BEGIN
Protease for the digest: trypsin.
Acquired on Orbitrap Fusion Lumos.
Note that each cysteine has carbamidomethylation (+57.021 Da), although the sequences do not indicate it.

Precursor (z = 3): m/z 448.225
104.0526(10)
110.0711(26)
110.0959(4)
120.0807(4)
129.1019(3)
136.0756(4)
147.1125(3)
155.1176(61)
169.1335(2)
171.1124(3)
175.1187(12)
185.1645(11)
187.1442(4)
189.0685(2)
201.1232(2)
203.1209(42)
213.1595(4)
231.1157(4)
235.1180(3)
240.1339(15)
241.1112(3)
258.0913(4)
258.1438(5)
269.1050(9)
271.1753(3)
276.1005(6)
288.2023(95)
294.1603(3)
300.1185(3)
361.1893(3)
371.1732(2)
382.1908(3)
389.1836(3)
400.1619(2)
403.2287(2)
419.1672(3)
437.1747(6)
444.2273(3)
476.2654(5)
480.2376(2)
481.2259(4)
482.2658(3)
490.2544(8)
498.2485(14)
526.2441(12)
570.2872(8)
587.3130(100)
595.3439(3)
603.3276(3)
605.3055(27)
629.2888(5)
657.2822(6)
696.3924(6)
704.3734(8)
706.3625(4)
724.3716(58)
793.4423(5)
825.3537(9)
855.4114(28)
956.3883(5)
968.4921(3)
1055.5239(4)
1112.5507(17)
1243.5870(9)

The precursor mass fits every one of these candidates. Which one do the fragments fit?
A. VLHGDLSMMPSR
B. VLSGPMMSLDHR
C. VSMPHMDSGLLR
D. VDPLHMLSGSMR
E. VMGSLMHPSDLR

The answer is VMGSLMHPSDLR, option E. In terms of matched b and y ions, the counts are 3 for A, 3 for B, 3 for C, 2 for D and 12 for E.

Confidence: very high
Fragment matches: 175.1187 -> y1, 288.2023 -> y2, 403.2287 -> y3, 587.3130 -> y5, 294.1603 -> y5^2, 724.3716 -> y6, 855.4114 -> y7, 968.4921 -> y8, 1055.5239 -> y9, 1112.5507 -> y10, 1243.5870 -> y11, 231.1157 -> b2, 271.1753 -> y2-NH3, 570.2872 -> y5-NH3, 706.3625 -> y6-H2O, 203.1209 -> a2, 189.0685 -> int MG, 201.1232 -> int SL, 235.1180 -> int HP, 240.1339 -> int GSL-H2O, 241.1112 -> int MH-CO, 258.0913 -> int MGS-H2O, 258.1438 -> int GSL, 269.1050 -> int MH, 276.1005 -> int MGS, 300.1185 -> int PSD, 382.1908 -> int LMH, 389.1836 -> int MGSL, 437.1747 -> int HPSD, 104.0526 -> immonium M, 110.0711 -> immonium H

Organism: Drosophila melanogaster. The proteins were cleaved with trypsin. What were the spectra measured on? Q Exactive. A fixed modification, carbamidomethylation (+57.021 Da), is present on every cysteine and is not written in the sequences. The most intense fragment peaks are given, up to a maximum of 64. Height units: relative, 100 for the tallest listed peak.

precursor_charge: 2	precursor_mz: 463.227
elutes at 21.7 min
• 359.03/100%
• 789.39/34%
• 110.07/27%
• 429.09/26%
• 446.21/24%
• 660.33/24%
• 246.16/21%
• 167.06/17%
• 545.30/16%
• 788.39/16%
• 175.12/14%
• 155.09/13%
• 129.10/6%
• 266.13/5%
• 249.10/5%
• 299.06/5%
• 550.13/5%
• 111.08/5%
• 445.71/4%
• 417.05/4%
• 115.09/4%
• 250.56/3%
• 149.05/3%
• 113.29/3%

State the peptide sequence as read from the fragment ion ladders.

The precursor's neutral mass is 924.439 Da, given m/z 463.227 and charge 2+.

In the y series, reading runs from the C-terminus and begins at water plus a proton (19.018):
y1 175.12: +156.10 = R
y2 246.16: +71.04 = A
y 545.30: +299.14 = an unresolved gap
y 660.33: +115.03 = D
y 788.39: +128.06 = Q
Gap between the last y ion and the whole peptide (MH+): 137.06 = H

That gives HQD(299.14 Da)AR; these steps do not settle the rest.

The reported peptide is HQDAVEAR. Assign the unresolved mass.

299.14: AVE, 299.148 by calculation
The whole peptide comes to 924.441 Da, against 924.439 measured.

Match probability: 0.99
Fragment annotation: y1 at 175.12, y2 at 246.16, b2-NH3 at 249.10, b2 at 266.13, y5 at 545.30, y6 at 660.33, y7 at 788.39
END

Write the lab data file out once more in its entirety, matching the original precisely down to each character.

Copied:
Protease for the digest: trypsin.
Acquired on Orbitrap Fusion Lumos.
Note that each cysteine has carbamidomethylation (+57.021 Da), although the sequences do not indicate it.

Precursor (z = 3): m/z 448.225
104.0526(10)
110.0711(26)
110.0959(4)
120.0807(4)
129.1019(3)
136.0756(4)
147.1125(3)
155.1176(61)
169.1335(2)
171.1124(3)
175.1187(12)
185.1645(11)
187.1442(4)
189.0685(2)
201.1232(2)
203.1209(42)
213.1595(4)
231.1157(4)
235.1180(3)
240.1339(15)
241.1112(3)
258.0913(4)
258.1438(5)
269.1050(9)
271.1753(3)
276.1005(6)
288.2023(95)
294.1603(3)
300.1185(3)
361.1893(3)
371.1732(2)
382.1908(3)
389.1836(3)
400.1619(2)
403.2287(2)
419.1672(3)
437.1747(6)
444.2273(3)
476.2654(5)
480.2376(2)
481.2259(4)
482.2658(3)
490.2544(8)
498.2485(14)
526.2441(12)
570.2872(8)
587.3130(100)
595.3439(3)
603.3276(3)
605.3055(27)
629.2888(5)
657.2822(6)
696.3924(6)
704.3734(8)
706.3625(4)
724.3716(58)
793.4423(5)
825.3537(9)
855.4114(28)
956.3883(5)
968.4921(3)
1055.5239(4)
1112.5507(17)
1243.5870(9)

The precursor mass fits every one of these candidates. Which one do the fragments fit?
A. VLHGDLSMMPSR
B. VLSGPMMSLDHR
C. VSMPHMDSGLLR
D. VDPLHMLSGSMR
E. VMGSLMHPSDLR

The answer is VMGSLMHPSDLR, option E. In terms of matched b and y ions, the counts are 3 for A, 3 for B, 3 for C, 2 for D and 12 for E.

Confidence: very high
Fragment matches: 175.1187 -> y1, 288.2023 -> y2, 403.2287 -> y3, 587.3130 -> y5, 294.1603 -> y5^2, 724.3716 -> y6, 855.4114 -> y7, 968.4921 -> y8, 1055.5239 -> y9, 1112.5507 -> y10, 1243.5870 -> y11, 231.1157 -> b2, 271.1753 -> y2-NH3, 570.2872 -> y5-NH3, 706.3625 -> y6-H2O, 203.1209 -> a2, 189.0685 -> int MG, 201.1232 -> int SL, 235.1180 -> int HP, 240.1339 -> int GSL-H2O, 241.1112 -> int MH-CO, 258.0913 -> int MGS-H2O, 258.1438 -> int GSL, 269.1050 -> int MH, 276.1005 -> int MGS, 300.1185 -> int PSD, 382.1908 -> int LMH, 389.1836 -> int MGSL, 437.1747 -> int HPSD, 104.0526 -> immonium M, 110.0711 -> immonium H

Organism: Drosophila melanogaster. The proteins were cleaved with trypsin. What were the spectra measured on? Q Exactive. A fixed modification, carbamidomethylation (+57.021 Da), is present on every cysteine and is not written in the sequences. The most intense fragment peaks are given, up to a maximum of 64. Height units: relative, 100 for the tallest listed peak.

precursor_charge: 2	precursor_mz: 463.227
elutes at 21.7 min
• 359.03/100%
• 789.39/34%
• 110.07/27%
• 429.09/26%
• 446.21/24%
• 660.33/24%
• 246.16/21%
• 167.06/17%
• 545.30/16%
• 788.39/16%
• 175.12/14%
• 155.09/13%
• 129.10/6%
• 266.13/5%
• 249.10/5%
• 299.06/5%
• 550.13/5%
• 111.08/5%
• 445.71/4%
• 417.05/4%
• 115.09/4%
• 250.56/3%
• 149.05/3%
• 113.29/3%

State the peptide sequence as read from the fragment ion ladders.

The precursor's neutral mass is 924.439 Da, given m/z 463.227 and charge 2+.

In the y series, reading runs from the C-terminus and begins at water plus a proton (19.018):
y1 175.12: +156.10 = R
y2 246.16: +71.04 = A
y 545.30: +299.14 = an unresolved gap
y 660.33: +115.03 = D
y 788.39: +128.06 = Q
Gap between the last y ion and the whole peptide (MH+): 137.06 = H

That gives HQD(299.14 Da)AR; these steps do not settle the rest.

The reported peptide is HQDAVEAR. Assign the unresolved mass.

299.14: AVE, 299.148 by calculation
The whole peptide comes to 924.441 Da, against 924.439 measured.

Match probability: 0.99
Fragment annotation: y1 at 175.12, y2 at 246.16, b2-NH3 at 249.10, b2 at 266.13, y5 at 545.30, y6 at 660.33, y7 at 788.39